If "We Don't Live Here Anymore" had been made in the 1960s, it might
have been titled "Jack and Terry and Hank and Edith". To borrow the
title of another celebrated 60s film, "We Don't Live Here Anymore" is
about carnal knowledge in the 21st century.
The film has a few interesting lines in it. Some have a hollow ring to them. Take the statement that "Even adultery has morality to it." The film does not appear to bear this out. Right or wrong don't seem to come into the picture at all. It seems as if anything goes as long as it makes people "happy". As Hank (Peter Krause) says, "It's easier living with a woman who feels loved" -- even if it is by your best friend Jack (Mark Ruffalo). Far closer to the truth is Mark's comment to his children that the arguments they overhear between their parents are just "adult foolishness". They certainly seem to be compared to the savvy of the kids, who are old beyond their years.
The situation (and the situational ethics) of the film may seem a tad unreal or surreal. But the film is solidly grounded in reality, as embodied by the environment in which the two couples live -- their home lives, their children, the very houses they inhabit.
The music of the film is well chosen, alternating between the drama of operatic or chamber music, and jazz rhythms that sound like a jungle beat -- the beat of sexual heat and passion.
The best of the four lead actors is Laura Dern as Terry. To my mind, she is the only fully rounded and entirely comprehensible character. Dern's setpiece speech about her husband treating her like a dog has the ring of Oscar to it. To be frank, Dern's shaggy mane and thin frame make her look a lot like a dog -- an Afghan or a Lhasa Apso, perhaps -- but she should definitely not be written off as a bitch. On the contrary, we understand and sympathize with her drinking and her anger at being cast aside by her wayward husband Jack.
Mark Ruffalo, as Jack, is harder to understand and to sympathize with. He comes across as too self-centered and callous. Even in his treatment of Edith (Naomi Watts), he seems to think only of himself and his sexual needs. He claims to "love" her, but their relationship is essentially physical. Jack is basically a wuss and a coward who, when push comes to shove, cannot leave his wife and cannot even be honest with his kids about how things stand between their parents. And you get the definite impression that Jack cares more about the children than about Terry. (That being said, the camera absolutely loves Mark Ruffalo with his dark, liquid brown eyes and full, sensual lips.)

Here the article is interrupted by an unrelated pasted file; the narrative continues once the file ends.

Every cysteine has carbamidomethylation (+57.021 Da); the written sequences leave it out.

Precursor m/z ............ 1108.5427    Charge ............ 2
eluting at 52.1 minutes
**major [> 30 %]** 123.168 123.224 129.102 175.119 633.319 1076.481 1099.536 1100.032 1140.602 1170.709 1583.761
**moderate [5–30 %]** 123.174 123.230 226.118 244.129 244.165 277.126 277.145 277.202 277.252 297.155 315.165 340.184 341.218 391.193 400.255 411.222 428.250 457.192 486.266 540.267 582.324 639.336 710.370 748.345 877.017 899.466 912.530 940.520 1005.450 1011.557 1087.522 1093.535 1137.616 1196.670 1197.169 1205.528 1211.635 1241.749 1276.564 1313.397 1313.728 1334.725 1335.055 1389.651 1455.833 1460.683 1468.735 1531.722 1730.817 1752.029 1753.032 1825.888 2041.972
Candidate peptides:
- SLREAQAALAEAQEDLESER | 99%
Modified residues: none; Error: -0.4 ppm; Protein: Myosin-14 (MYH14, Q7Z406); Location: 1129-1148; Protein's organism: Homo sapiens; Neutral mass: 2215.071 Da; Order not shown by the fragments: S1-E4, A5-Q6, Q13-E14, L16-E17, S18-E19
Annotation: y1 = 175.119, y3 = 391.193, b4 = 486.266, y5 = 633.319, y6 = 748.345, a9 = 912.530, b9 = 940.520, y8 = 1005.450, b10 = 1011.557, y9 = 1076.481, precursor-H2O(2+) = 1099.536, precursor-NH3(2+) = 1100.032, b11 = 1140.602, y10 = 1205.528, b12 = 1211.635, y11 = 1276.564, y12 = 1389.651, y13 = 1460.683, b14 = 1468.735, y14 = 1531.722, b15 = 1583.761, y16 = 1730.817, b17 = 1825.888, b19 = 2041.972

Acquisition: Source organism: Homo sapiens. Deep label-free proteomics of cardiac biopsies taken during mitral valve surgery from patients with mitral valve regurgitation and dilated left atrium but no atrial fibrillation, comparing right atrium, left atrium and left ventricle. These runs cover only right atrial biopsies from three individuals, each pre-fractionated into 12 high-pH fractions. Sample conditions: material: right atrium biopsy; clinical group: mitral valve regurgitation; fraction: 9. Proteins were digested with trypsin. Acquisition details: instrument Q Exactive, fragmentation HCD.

By comparison, Peter Krause (Hank) and Naomi Watts (Edith) are less interesting and more like plot devices than real people. Hank is a professor and author with writer's block who has the hots for one of his students, but not for his pretty wife. Hank is no slouch himself in the looks department, but Edith's interests lie across the fence. It is even harder to understand their motivations than Jack's.
Still, "We Don't Live Here Any More" is a fascinating look at modern sexual mores, and Laura Dern is a powerhouse who lights up the screen. Again, don't be surprised if her name is put forward for the coveted golden statuette. You heard it here first!
"We Don't Live Here Anymore" is a sophisticated examination of the
complexities of the difficult relationship that is contemporary
marriage and family.
As it takes us awhile in the beginning to figure out who is attached in what couple, Mark Ruffalo, Laura Dern, Peter Krause and Naomi Watts superbly act a matched quartet of grown-up friends whose restlessness and frustrations with their personal and professional lives are gradually torn to shreds by propinquity and alcohol (and perhaps by community college teachers having too flexible schedules and temptations). The suspense comes in the revelation of the layers that get peeled off each and we wonder just how far each will go.
Each actor finds a unique response to their character's emotional situation and the production design well illustrates their individuality (though once again in a film I got fooled that I was supposed to think ill of a character like Dern's whose comfortable house is evidently a mess when it looks like mine, while I thought Watts' house was really cold in its spotlessness while gradually I realized I was supposed to think she was more together, but heck she had one less kid).
While I haven't read yet the two Andre Dubos short stories that Larry Gross adapted for the screenplay, Ruffalo's voice-over is used inconsistently as an occasional crutch to reveal inner thoughts probably to help bolster the denouement; otherwise the camera angles try to convey their thoughts, but that manipulates the audience a bit as to whom to root for.
Maryse Alberti's cinematography richly conveys summer passing in a beautiful yet claustrophobic college town.
The song selections are not particularly revelatory, but the music is effective at mood-setting.
This is a difficult film to sit through. It presents a lot of morality
issues that are unnerving. Andre Dubus' work always asked a lot of
questions about human relations like the ones that are presented here
from two of his short pieces.
It takes courage to take this material and bring it to the screen. Naomi Watts appears as one of the producers and she is to be congratulated even though we might be turned off by what we are watching. John Curran's directing the screen play from Larry Gross shows he has an eye for the material even though the pace is slow.
The actual victims of the affairs of Jack and Terry and Hank and Edith, are their children. It is obvious the two daughters are going to be scarred for life. They see and understand a lot more, than they might seem to, well beyond their young ages. In fact, it appears both girls know what their parents are doing.